I am using the same 11730A cable for both meters. Whilst not specifically mentioned in the 435 or 436 manuals I assume the variations in 11730 (A thru F) are simply cable length. Both manuals also lists the HP8484A so I assume that these suitable for use with either meter. Additionally, the cable and probes all work as expected with the HP435 so I'm leaning towards some kind of issue with the meter - either fault or limitation. 

Regards

Lou
VK3ALB


On Mon, Jan 20, 2020 at 8:09 AM DF6NA Rainer <df6na@...> wrote:
Hi,

you don't say what cable you are using. I guess it's the wrong cable for the 436A and the 436A thinks it has a different head!

73, Rainer


Am 19.01.2020 um 21:55 schrieb Lou Blasco:
Hi all,

I was trying to use a 8484A sensor with my 436a and found an anomaly. The issue is the reference cal reads +10dBm instead of 0dBm. 

My presumption is that either the meter cannot deal with the sensor correctly or there is something wrong with my meter. I have an 8481 and 8482 sensor which both behave correctly with the 436a.  I think my tests below point towards the an issue of some kind with the meter.

Haven't found anything on Google to confirm it but perhaps someone here with the same kit might be kind enough to check what I see.   

HP8484A connected to 11708A ref attenuator connected to the HP435 and it's internal reference reads -30dBm full scale.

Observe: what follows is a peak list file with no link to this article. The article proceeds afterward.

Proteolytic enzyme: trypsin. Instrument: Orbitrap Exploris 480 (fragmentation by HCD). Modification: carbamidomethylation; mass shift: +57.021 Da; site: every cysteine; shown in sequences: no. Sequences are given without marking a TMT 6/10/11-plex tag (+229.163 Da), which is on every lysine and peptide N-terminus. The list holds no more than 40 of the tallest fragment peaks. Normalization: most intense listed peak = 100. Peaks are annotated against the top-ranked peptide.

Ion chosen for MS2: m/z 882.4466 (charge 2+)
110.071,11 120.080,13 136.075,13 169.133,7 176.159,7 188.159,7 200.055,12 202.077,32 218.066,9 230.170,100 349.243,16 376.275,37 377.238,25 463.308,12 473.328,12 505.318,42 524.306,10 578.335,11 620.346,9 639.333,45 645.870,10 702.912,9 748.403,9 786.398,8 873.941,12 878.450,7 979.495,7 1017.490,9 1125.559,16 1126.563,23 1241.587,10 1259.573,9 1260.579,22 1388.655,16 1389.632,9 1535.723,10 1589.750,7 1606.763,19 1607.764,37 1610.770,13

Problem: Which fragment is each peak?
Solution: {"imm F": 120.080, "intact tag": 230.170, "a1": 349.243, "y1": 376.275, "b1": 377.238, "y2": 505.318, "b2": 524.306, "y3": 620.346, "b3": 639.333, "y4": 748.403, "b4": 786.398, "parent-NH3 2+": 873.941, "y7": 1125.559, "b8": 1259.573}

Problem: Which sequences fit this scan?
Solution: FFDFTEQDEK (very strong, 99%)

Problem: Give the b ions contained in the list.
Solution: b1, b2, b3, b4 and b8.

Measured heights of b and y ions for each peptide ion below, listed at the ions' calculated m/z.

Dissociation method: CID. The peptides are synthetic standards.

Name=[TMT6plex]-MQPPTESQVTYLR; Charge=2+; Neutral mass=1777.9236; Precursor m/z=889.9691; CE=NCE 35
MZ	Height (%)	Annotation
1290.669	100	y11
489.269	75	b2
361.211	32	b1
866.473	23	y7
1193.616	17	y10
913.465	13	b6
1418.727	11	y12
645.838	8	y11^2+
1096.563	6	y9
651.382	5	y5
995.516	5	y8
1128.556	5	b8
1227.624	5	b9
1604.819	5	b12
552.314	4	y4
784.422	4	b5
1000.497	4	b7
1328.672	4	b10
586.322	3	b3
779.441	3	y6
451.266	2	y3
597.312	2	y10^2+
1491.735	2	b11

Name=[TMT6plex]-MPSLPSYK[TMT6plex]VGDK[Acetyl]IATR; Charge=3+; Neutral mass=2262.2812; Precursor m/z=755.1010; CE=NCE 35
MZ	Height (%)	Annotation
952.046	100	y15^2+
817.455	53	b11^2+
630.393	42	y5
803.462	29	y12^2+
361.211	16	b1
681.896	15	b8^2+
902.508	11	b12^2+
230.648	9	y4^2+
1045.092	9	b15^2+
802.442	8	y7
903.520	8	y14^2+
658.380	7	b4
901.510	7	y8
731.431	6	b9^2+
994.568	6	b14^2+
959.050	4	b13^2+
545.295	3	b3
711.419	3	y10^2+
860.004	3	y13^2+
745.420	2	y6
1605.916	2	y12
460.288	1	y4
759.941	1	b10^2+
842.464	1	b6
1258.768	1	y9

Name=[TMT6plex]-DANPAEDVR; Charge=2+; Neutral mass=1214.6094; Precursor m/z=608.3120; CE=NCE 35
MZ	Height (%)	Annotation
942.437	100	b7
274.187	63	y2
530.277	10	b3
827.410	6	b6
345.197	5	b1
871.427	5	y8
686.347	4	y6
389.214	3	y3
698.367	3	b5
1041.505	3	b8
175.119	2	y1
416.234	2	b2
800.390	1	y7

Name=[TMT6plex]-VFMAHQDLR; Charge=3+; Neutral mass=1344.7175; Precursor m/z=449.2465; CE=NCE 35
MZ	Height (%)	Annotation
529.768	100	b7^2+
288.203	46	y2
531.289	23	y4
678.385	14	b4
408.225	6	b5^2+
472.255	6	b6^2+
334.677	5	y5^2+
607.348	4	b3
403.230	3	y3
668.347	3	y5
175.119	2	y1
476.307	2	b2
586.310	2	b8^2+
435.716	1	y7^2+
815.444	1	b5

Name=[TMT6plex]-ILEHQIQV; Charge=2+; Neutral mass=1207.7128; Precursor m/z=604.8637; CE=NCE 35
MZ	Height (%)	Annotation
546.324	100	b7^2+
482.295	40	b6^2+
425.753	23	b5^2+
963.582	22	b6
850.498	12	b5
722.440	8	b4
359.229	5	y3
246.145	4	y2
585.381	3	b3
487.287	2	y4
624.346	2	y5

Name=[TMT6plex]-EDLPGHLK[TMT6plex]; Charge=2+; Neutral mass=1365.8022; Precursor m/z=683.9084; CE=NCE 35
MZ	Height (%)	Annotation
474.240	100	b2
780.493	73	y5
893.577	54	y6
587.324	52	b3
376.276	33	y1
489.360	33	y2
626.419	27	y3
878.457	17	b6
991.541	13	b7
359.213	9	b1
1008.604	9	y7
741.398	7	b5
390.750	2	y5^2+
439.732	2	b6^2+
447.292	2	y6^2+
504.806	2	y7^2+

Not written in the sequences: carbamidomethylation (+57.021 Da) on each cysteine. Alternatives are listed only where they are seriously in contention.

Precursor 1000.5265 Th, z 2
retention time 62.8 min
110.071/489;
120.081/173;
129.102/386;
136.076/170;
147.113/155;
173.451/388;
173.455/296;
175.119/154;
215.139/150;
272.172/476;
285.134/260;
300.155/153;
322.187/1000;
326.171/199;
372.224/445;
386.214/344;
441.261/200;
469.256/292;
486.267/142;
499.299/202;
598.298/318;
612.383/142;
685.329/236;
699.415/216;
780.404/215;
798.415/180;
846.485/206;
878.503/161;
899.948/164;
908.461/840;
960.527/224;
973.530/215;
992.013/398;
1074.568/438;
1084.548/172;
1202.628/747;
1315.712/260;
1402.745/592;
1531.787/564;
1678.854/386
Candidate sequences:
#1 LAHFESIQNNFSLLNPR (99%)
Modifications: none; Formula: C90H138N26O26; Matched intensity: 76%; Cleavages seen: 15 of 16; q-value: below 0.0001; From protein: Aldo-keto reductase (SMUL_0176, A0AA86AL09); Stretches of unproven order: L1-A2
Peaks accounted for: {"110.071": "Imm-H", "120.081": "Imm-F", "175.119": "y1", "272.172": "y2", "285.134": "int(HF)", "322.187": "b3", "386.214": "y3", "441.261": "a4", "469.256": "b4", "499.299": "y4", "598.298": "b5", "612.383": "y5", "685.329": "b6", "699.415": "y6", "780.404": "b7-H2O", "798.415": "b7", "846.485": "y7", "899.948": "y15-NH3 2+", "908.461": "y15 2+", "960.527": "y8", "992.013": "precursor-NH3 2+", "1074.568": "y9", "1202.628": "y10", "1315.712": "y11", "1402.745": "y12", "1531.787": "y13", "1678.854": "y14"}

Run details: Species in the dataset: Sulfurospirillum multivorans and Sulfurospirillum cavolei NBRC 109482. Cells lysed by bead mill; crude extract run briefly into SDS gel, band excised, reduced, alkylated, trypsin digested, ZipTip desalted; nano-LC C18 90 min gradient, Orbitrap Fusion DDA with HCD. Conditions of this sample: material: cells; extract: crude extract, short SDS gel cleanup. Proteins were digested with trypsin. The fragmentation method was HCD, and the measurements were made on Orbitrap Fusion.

HP8484A connected to 11708A ref attenuator connected to the HP435 and the 436 internal reference reads -30dBm full scale. 

HP8484A connected to 11708A ref attenuator connected to the HP436 and it's internal reference reads +10dBm. 

HP8484A connected to 11708A ref attenuator connected to the HP436 and the 435 internal reference reads +10dBm.

Regards

Lou
VK3ALB



Re: Using a HP8484A with HP436a

DougF VK4OE
 

Greetings to all readers!

Indeed, the sensitivity of the '8484 sensor is too great for the 'normal' measurements that UHF and microwave radio amateurs are likely to perform, and the use of a 40 dB attenuator brings the '8484 into line with the '8481, '8485 and '8487 sensors.

But don't forget that there are some practical situations where the extra sensitivity comes in very handy.  I am thinking of return loss measurements of devices where you're using only around 0 to +10 dBm of leveled incident power from the likes of typical signal generators, working through, say, a -20 dB directional coupler (chosen for better directivity) and where the RL is actually pretty good, say better than -20 dB.  The '8484 allows full scale meter deflections whereas you're only left guessing when attempting to use, say, an '8481 in the same situation.

Another situation, related to that one, could be in the assessment of amplifier input return loss where you purposely have chosen to perform the measurement at a reduced power level, say around -20 or -30 dBm.

Yet another situation where I have found the increased sensitivity of the '8484 to be valuable is in determining the directivity of a directional coupler when the base coupling level is in the -20 db to -30 dB range, always making sure, of course, that you have a test load whose return loss is very good!

I enjoy the situation where I have both types of power sensor in my shack/lab, each with its own '435B power meter.  And they're still amazingly reliable test instruments even after 30+ years since manufacture!